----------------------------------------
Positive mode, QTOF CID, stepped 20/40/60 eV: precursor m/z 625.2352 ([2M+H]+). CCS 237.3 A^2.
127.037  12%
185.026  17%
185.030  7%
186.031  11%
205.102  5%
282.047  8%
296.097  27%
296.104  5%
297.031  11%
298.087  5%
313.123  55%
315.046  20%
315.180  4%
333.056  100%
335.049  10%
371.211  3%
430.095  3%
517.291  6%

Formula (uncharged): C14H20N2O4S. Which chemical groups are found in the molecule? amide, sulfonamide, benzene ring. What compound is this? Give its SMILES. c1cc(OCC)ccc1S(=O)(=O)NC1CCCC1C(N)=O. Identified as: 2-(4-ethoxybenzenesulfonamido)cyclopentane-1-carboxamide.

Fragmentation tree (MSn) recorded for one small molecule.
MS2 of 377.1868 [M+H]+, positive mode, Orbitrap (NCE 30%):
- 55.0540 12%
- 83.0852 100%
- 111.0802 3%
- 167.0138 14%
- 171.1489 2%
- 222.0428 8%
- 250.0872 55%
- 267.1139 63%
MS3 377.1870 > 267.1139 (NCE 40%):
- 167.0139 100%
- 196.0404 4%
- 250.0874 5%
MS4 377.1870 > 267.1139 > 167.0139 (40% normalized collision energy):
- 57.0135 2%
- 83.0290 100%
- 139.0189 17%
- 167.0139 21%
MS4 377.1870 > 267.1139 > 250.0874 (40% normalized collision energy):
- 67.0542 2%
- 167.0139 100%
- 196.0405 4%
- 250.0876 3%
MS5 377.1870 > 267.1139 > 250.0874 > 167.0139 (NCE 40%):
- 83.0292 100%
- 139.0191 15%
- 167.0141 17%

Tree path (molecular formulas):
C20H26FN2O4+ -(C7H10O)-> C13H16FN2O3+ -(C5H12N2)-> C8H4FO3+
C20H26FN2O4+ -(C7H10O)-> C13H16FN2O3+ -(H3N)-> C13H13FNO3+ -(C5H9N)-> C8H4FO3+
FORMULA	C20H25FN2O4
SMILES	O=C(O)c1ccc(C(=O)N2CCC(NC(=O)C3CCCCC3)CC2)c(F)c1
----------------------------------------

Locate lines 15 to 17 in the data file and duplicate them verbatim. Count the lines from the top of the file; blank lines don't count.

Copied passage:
333.056  100%
335.049  10%
371.211  3%